This provision of the lease was of crucial importance for me when I signed the lease and agreed to its terms, including the provision which allows Alstores to assign the lease without my consent. I relied on the fact that Alstores would continue to remain liable to me even it assigned the lease to a complete stranger and if subsequent assignments occurred thereafter.
The trial court agreed that Alstores' dissolution breached the lease, and granted summary judgment to plaintiff on that issue. However, the court did not enter a judgment for possession; it ordered reformation of the lease to allow for an increased rent reflecting contemporary values. The new rent would be determined at a trial.
The parties attempted to establish an appropriate rent through negotiation, reserving, however, their right to appeal the court's prior orders. Thereafter, the court, despite BMP's objection, ordered enforcement of an alleged stipulation establishing an annual rent of $105,650 (plus cost of living increases). The court's order acknowledged that each party had the right to appeal from the final judgment.
Alstores and BMP appeal from the final judgment, and plaintiff cross-appeals contending that she was entitled to possession of the demised premises and termination of the lease. We now reverse the judgment in favor of plaintiff.
[250 NJSuper Page 15]
The rule of general application in the United States is that a lease to a corporation is not terminated by the dissolution of the corporation. 49 Am.Jur. 2d Landlord and Tenant § 997 (1970).
Thus, in the absence of an express provision in the lease therefor, the dissolution of a lessee corporation does not give the lessor the right to terminate the lease, assuming, of course, that the liquidating trustees or the successor to the corporation's property desire to keep the lease in effect, and are willing to perform the covenants thereof. It would seem that the lessor would have a claim against the assets of the dissolved corporation for rentals to accrue after the dissolution. So, with a few possible exceptions, the cases seem agreed that the lessor is entitled to assert, against the corporate lessee's estate in liquidation, a claim in respect to the unexpired portion of the lease, even though the liquidating trustees have declined to assume the lease as an asset of the estate.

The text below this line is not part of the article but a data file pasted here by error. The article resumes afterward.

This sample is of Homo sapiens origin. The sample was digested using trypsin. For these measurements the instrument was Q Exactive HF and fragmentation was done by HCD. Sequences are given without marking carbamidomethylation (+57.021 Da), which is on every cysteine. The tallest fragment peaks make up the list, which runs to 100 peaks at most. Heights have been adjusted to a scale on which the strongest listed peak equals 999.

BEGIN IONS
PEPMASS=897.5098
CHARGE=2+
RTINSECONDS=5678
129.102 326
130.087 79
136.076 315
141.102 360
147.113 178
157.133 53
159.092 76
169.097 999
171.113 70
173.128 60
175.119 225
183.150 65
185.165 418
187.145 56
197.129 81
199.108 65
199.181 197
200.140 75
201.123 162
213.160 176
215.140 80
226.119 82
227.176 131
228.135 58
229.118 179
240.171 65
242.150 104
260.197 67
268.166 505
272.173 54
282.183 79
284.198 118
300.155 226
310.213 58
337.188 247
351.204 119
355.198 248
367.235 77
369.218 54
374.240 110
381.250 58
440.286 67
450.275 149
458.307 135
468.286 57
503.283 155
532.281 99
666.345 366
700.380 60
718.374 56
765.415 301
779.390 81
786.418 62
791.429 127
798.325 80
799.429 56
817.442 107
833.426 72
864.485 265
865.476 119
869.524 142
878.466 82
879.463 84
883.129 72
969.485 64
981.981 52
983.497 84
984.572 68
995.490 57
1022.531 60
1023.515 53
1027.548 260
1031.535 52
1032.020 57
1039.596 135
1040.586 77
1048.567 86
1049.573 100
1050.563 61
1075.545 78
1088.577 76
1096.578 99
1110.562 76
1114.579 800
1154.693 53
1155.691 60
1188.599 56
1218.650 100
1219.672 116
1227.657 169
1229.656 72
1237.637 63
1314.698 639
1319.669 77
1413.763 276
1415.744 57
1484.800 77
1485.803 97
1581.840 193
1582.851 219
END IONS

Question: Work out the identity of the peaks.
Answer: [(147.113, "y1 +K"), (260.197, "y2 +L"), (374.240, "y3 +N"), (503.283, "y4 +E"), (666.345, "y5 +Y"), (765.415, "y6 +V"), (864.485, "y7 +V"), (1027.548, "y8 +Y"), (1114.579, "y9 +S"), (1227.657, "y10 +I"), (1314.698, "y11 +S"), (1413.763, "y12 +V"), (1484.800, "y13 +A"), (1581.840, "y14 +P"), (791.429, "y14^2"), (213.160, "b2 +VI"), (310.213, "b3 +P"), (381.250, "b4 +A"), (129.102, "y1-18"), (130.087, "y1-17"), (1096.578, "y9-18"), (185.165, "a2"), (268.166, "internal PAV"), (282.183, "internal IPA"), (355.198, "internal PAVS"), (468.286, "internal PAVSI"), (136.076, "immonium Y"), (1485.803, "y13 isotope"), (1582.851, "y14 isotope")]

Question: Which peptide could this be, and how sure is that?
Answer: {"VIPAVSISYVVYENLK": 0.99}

Id. at 968. Accord 16A W.M. Fletcher, Cyclopedia Corporations § 8124 (1988).
A lease to a corporation may, by its terms, terminate where the corporation ceases to exist. But unless the lease so provides, the rights and obligations thereunder are not extinguished by the corporations's dissolution, since leases affect property rights and survive the death of the parties. Moreover, a dissolution does not give a lessor the right to regard it as an anticipatory breach of contract. The stockholders succeed to the rights and liabilities of the dissolved corporation in an unexpired leasehold estate, including a corporate successor to the dissolved corporation which accepts the lease, and the obligation to pay rent, in accordance with the terms of the lease, may be enforced against its receiver.
Id. at 381. See generally Annotation, Dissolution of Corporate Lessee as Affecting Lease and Rights and Liabilities Incident Thereto, 147 A.L.R. 360 (1943).
In Town of Hampton v. Hampton Beach Improvement Co., 107 N.H. 89, 218 A.2d 442 (1966), the New Hampshire Supreme Court applied the general rule and held that involuntary dissolution by statute of a corporate lessee did not terminate a 99 year land lease:
We subscribe to the general rule that after the dissolution of a corporation its property passes to its stockholders subject to the payment of the corporate debts. Di Prete v. Vallone, 72 R.I. 137, 48 A.2d 250; Brooks v. Saloy, 334 Ill.App. 93, 79 N.E. 2d 97; Cummington Realty Associates v. Whitten, 239 Mass. 313, 132 N.E. 53, 17 A.L.R. 527; 19 Am.Jur. 2d, Corporations, s. 1659, p. 1007. There being no specific provision in this lease for its termination on the dissolution of the lessee Company, we hold that . . . the stockholders succeeded to the lease and to the rights and liabilities of the Company in the leasehold estate. Cummington Realty Associates v. Whitten, supra; 16A Fletcher,